Although diabetes is not all about numbers, sometimes, numbers tell an interesting story.


Each quarter, the NDSS releases a snapshot of diabetes in Australia.

And each quarter, even though I know it to be true, the numbers referring to people living with type 1 diabetes in Australia astounds me. Type 1 is considered by many as a childhood health condition. But look at this:


National Diabetes Services Scheme stats – 31 December 2014

Only 11 per cent of the almost 118,000 people living with type 1 in Australia is 20 years or under. In other words, over 104,000 people with type 1 diabetes are 21 years or older.

We need to remember this when we are talking about diabetes in the media and to policy makers. Kids with type 1 diabetes grow up to be adults with type 1 diabetes, so for every support service or program focused on children, we need to think about what adults with diabetes – at every age and stage of their lives – will need.

And we need to  think about painting the whole picture when advocating for people with type 1 diabetes.


Here are some feel good numbers for you. The 2015 Spare a Rose, Save a Child campaign has wrapped up and a total of $24,229 was raised. This equates 401 children kept alive this year.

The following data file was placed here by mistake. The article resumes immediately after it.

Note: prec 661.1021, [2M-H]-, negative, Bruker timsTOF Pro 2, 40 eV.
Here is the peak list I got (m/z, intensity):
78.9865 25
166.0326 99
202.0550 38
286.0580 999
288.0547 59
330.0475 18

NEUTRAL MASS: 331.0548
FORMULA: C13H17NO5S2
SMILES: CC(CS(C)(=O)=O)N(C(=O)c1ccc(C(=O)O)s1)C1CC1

This campaign is coordinated and run using social media. THIS is how social media is used for good. THIS is why social media is about a lot more than Kim Kardashian’s latest haircut. THIS is what people with diabetes do when we come together. THIS is what online communities are about.


It’s been a long time since used insulin pens, but I can still remember the number of times I would look at my pen with a puzzled look on my face trying to remember if I had bolused for the meal I was eating, or if I’d taken my long acting insulin.

Timesulin is a nifty little device that simply snaps onto your insulin pen, replacing the cap you are currently using. Every time you replace the Timesulin cap, it resets to let you know when you last took your insulin.

And the great news is that it is now (finally!!) available in Australia. Details here.


This is an oldie, but a goodie. The IDF released this really simple infographic that tells the story of the number of people with diabetes across the world.

IDF Countries

That’s right: the People’s Republic of Diabetes is the third most populous country in all the world! Can we get a flag please? And a national anthem?


But you know what? Using numbers to explain the diabetes epidemic or pandemic or whatever other word we use to try to convey the magnitude of the issue is a little irrelevant if you are one of those people actually living with diabetes.

Because sometimes seeing how big the issue is only makes us (and everyone else in the world) want to bury our head in the sand, afraid that we can’t deal with a problem so bloody big.

While it’s important to know just how many people are affected by diabetes and what that means, it is also important to remember that it’s individuals, with individual needs, living with this day in and day out.

Sometimes, it’s okay to say ‘it’s all about me.’ Because when living with this condition, it really is.



Ha! Oh, and I checked three times and each result was the same. Which is really important, because while numbers may not matter, accuracy does!

Most days, I wear bangles. Today, I am listening to them too.